Entrepreneurship Development

10530 Words Sep 19th, 2010 43 Pages
Chapter 5

ENTREPRENEURSHIP DEVELOPMENT ENVIRONMENT

Entrepreneurship is not an inborn skill; it is a product of environment. It involves a complex of economic and social behavior. To be successful, an entrepreneur has to remain dynamic and responsible to the whole environment. Entrepreneurship can hardly survive under any given circumstances. It can flourish only under right environment. It is a part of total system. The social values, culture, government policies, political system, technology, economic conditions, laws, etc influence the growth of entrepreneurship.

In fact, the entrepreneurship can not be kept aloof from the changing social values, ideologies, new emerging aspirations, environmental pressures, religious beliefs,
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There is more sentimental attachment of family members of joint family as compared to nuclear family. But even in nuclear families, sentimental association or emotional bonds are stronger in India as compared to those in the western countries.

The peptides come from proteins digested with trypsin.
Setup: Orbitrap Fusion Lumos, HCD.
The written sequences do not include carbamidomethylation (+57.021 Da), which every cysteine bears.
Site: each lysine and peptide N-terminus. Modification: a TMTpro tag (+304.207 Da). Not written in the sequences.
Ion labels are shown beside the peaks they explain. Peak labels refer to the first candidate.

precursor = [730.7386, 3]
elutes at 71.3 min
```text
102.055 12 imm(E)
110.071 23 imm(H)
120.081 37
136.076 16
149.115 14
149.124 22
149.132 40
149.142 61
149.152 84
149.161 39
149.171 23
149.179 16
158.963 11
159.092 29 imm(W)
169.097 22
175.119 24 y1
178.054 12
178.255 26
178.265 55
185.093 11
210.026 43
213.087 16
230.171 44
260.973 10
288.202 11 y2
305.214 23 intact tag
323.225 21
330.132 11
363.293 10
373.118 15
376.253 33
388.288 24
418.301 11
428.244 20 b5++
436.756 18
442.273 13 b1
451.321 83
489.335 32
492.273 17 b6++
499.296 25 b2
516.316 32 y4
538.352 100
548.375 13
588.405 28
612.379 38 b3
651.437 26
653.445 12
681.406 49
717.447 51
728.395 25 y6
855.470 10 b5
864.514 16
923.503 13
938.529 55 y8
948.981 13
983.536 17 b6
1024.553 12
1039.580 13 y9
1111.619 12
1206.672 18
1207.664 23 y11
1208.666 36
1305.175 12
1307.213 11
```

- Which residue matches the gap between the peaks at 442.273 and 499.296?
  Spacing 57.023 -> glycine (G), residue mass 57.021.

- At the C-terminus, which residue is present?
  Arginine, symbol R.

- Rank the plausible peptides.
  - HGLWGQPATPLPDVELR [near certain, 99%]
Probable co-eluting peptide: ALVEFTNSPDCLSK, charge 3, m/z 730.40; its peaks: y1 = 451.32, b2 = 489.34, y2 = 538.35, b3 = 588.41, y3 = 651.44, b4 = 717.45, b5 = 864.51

The environment of the family also influences the entrepreneurship. If rather the father is a professional or a businessman or the like, the son is more likely to adopt the same occupation because of certain inherent advantages by virtue of his father being in the similar line.

Similarly, social status has its own role to play. Every human being aspires for a high social status and once he achieves a reasonable level, his aspirations and desires for it start getting multiplied. People, therefore, become quite responsible in the wake of protecting and developing desire their status. Chester Barnard said that the desire for improvement of status and especially the desire to protect status appear to be the basis of a sense of general responsibilities. People work hard to maintain their status as it also contributes to their entrepreneurial growth.

Caste and religion of entrepreneurs are the contributory factor of entrepreneurial development. History reveals that the entrepreneurial traits do not belong to a specific caste rather the entrepreneurs emerge from varied communities. James Berna conducted a study of 52 medium – scale manufacturing entrepreneurs and found that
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